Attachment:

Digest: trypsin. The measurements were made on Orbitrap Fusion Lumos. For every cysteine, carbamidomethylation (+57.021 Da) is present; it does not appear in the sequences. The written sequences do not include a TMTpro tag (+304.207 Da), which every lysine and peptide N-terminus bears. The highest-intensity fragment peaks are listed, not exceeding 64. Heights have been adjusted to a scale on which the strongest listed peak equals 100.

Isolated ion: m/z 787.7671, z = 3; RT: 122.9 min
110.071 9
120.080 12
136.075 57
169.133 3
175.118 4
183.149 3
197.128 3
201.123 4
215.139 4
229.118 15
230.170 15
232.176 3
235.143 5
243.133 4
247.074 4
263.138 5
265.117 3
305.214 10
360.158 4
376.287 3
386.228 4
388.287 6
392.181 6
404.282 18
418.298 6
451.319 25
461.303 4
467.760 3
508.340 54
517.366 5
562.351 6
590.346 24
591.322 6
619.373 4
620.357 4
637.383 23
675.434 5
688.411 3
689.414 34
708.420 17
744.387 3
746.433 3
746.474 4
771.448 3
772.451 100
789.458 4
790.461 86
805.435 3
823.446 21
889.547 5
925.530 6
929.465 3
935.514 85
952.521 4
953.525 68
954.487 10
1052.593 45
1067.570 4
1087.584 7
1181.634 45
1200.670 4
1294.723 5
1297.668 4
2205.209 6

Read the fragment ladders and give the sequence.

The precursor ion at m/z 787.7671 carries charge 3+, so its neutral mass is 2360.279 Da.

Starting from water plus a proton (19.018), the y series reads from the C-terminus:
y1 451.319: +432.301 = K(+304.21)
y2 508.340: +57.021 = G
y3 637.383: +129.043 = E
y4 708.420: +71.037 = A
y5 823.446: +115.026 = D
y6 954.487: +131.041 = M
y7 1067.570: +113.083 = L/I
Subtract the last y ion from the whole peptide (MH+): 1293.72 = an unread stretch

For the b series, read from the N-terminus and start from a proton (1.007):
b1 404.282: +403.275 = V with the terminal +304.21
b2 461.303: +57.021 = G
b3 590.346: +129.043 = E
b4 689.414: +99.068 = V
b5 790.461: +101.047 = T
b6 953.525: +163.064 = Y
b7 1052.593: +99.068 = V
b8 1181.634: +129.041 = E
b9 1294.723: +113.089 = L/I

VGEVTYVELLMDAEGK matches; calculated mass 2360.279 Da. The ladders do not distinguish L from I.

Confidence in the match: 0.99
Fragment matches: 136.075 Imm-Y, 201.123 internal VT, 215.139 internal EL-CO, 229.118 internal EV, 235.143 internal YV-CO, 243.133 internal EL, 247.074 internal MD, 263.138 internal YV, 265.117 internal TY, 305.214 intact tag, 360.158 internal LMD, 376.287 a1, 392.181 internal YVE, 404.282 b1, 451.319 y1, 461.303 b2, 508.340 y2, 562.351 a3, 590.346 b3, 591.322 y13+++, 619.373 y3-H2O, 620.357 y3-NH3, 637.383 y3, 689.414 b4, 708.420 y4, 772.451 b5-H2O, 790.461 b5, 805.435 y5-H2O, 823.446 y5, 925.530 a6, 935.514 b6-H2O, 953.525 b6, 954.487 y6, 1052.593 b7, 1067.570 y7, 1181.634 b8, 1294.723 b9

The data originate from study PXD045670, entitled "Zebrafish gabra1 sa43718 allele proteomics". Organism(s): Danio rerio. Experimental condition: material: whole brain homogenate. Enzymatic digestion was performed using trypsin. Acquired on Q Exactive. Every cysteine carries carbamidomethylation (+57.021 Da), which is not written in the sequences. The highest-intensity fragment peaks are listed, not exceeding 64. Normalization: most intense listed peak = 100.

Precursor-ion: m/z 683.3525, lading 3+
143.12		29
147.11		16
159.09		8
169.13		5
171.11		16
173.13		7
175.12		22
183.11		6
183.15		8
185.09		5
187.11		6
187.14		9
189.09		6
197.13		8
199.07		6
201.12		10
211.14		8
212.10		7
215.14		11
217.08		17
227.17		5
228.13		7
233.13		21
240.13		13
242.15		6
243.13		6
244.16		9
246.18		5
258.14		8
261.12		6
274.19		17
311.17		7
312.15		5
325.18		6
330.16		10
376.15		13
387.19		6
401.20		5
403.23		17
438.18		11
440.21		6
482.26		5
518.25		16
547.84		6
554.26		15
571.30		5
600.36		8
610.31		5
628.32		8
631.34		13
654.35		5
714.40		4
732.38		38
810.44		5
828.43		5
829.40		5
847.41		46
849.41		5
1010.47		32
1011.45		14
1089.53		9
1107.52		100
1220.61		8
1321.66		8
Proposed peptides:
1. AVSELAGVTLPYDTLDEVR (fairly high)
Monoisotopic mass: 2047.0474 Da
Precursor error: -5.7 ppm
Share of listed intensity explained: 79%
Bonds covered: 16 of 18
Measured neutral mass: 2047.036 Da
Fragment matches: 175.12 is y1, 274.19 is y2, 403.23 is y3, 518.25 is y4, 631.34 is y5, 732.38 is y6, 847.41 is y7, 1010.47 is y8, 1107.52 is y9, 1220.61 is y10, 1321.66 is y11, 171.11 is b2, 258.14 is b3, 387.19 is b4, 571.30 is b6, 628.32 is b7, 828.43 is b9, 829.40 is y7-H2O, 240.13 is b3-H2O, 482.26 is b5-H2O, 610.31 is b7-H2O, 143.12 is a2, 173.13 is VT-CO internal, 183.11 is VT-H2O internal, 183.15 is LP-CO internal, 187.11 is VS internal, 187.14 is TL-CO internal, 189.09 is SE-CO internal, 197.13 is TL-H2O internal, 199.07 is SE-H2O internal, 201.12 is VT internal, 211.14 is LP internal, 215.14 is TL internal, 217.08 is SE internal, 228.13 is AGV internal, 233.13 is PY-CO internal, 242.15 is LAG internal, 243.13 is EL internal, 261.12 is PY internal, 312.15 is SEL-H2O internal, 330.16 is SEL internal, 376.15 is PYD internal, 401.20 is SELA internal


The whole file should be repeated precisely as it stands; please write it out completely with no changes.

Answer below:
Digest: trypsin. The measurements were made on Orbitrap Fusion Lumos. For every cysteine, carbamidomethylation (+57.021 Da) is present; it does not appear in the sequences. The written sequences do not include a TMTpro tag (+304.207 Da), which every lysine and peptide N-terminus bears. The highest-intensity fragment peaks are listed, not exceeding 64. Heights have been adjusted to a scale on which the strongest listed peak equals 100.

Isolated ion: m/z 787.7671, z = 3; RT: 122.9 min
110.071 9
120.080 12
136.075 57
169.133 3
175.118 4
183.149 3
197.128 3
201.123 4
215.139 4
229.118 15
230.170 15
232.176 3
235.143 5
243.133 4
247.074 4
263.138 5
265.117 3
305.214 10
360.158 4
376.287 3
386.228 4
388.287 6
392.181 6
404.282 18
418.298 6
451.319 25
461.303 4
467.760 3
508.340 54
517.366 5
562.351 6
590.346 24
591.322 6
619.373 4
620.357 4
637.383 23
675.434 5
688.411 3
689.414 34
708.420 17
744.387 3
746.433 3
746.474 4
771.448 3
772.451 100
789.458 4
790.461 86
805.435 3
823.446 21
889.547 5
925.530 6
929.465 3
935.514 85
952.521 4
953.525 68
954.487 10
1052.593 45
1067.570 4
1087.584 7
1181.634 45
1200.670 4
1294.723 5
1297.668 4
2205.209 6

Read the fragment ladders and give the sequence.

The precursor ion at m/z 787.7671 carries charge 3+, so its neutral mass is 2360.279 Da.

Starting from water plus a proton (19.018), the y series reads from the C-terminus:
y1 451.319: +432.301 = K(+304.21)
y2 508.340: +57.021 = G
y3 637.383: +129.043 = E
y4 708.420: +71.037 = A
y5 823.446: +115.026 = D
y6 954.487: +131.041 = M
y7 1067.570: +113.083 = L/I
Subtract the last y ion from the whole peptide (MH+): 1293.72 = an unread stretch

For the b series, read from the N-terminus and start from a proton (1.007):
b1 404.282: +403.275 = V with the terminal +304.21
b2 461.303: +57.021 = G
b3 590.346: +129.043 = E
b4 689.414: +99.068 = V
b5 790.461: +101.047 = T
b6 953.525: +163.064 = Y
b7 1052.593: +99.068 = V
b8 1181.634: +129.041 = E
b9 1294.723: +113.089 = L/I

VGEVTYVELLMDAEGK matches; calculated mass 2360.279 Da. The ladders do not distinguish L from I.

Confidence in the match: 0.99
Fragment matches: 136.075 Imm-Y, 201.123 internal VT, 215.139 internal EL-CO, 229.118 internal EV, 235.143 internal YV-CO, 243.133 internal EL, 247.074 internal MD, 263.138 internal YV, 265.117 internal TY, 305.214 intact tag, 360.158 internal LMD, 376.287 a1, 392.181 internal YVE, 404.282 b1, 451.319 y1, 461.303 b2, 508.340 y2, 562.351 a3, 590.346 b3, 591.322 y13+++, 619.373 y3-H2O, 620.357 y3-NH3, 637.383 y3, 689.414 b4, 708.420 y4, 772.451 b5-H2O, 790.461 b5, 805.435 y5-H2O, 823.446 y5, 925.530 a6, 935.514 b6-H2O, 953.525 b6, 954.487 y6, 1052.593 b7, 1067.570 y7, 1181.634 b8, 1294.723 b9

The data originate from study PXD045670, entitled "Zebrafish gabra1 sa43718 allele proteomics". Organism(s): Danio rerio. Experimental condition: material: whole brain homogenate. Enzymatic digestion was performed using trypsin. Acquired on Q Exactive. Every cysteine carries carbamidomethylation (+57.021 Da), which is not written in the sequences. The highest-intensity fragment peaks are listed, not exceeding 64. Normalization: most intense listed peak = 100.

Precursor-ion: m/z 683.3525, lading 3+
143.12		29
147.11		16
159.09		8
169.13		5
171.11		16
173.13		7
175.12		22
183.11		6
183.15		8
185.09		5
187.11		6
187.14		9
189.09		6
197.13		8
199.07		6
201.12		10
211.14		8
212.10		7
215.14		11
217.08		17
227.17		5
228.13		7
233.13		21
240.13		13
242.15		6
243.13		6
244.16		9
246.18		5
258.14		8
261.12		6
274.19		17
311.17		7
312.15		5
325.18		6
330.16		10
376.15		13
387.19		6
401.20		5
403.23		17
438.18		11
440.21		6
482.26		5
518.25		16
547.84		6
554.26		15
571.30		5
600.36		8
610.31		5
628.32		8
631.34		13
654.35		5
714.40		4
732.38		38
810.44		5
828.43		5
829.40		5
847.41		46
849.41		5
1010.47		32
1011.45		14
1089.53		9
1107.52		100
1220.61		8
1321.66		8
Proposed peptides:
1. AVSELAGVTLPYDTLDEVR (fairly high)
Monoisotopic mass: 2047.0474 Da
Precursor error: -5.7 ppm
Share of listed intensity explained: 79%
Bonds covered: 16 of 18
Measured neutral mass: 2047.036 Da
Fragment matches: 175.12 is y1, 274.19 is y2, 403.23 is y3, 518.25 is y4, 631.34 is y5, 732.38 is y6, 847.41 is y7, 1010.47 is y8, 1107.52 is y9, 1220.61 is y10, 1321.66 is y11, 171.11 is b2, 258.14 is b3, 387.19 is b4, 571.30 is b6, 628.32 is b7, 828.43 is b9, 829.40 is y7-H2O, 240.13 is b3-H2O, 482.26 is b5-H2O, 610.31 is b7-H2O, 143.12 is a2, 173.13 is VT-CO internal, 183.11 is VT-H2O internal, 183.15 is LP-CO internal, 187.11 is VS internal, 187.14 is TL-CO internal, 189.09 is SE-CO internal, 197.13 is TL-H2O internal, 199.07 is SE-H2O internal, 201.12 is VT internal, 211.14 is LP internal, 215.14 is TL internal, 217.08 is SE internal, 228.13 is AGV internal, 233.13 is PY-CO internal, 242.15 is LAG internal, 243.13 is EL internal, 261.12 is PY internal, 312.15 is SEL-H2O internal, 330.16 is SEL internal, 376.15 is PYD internal, 401.20 is SELA internal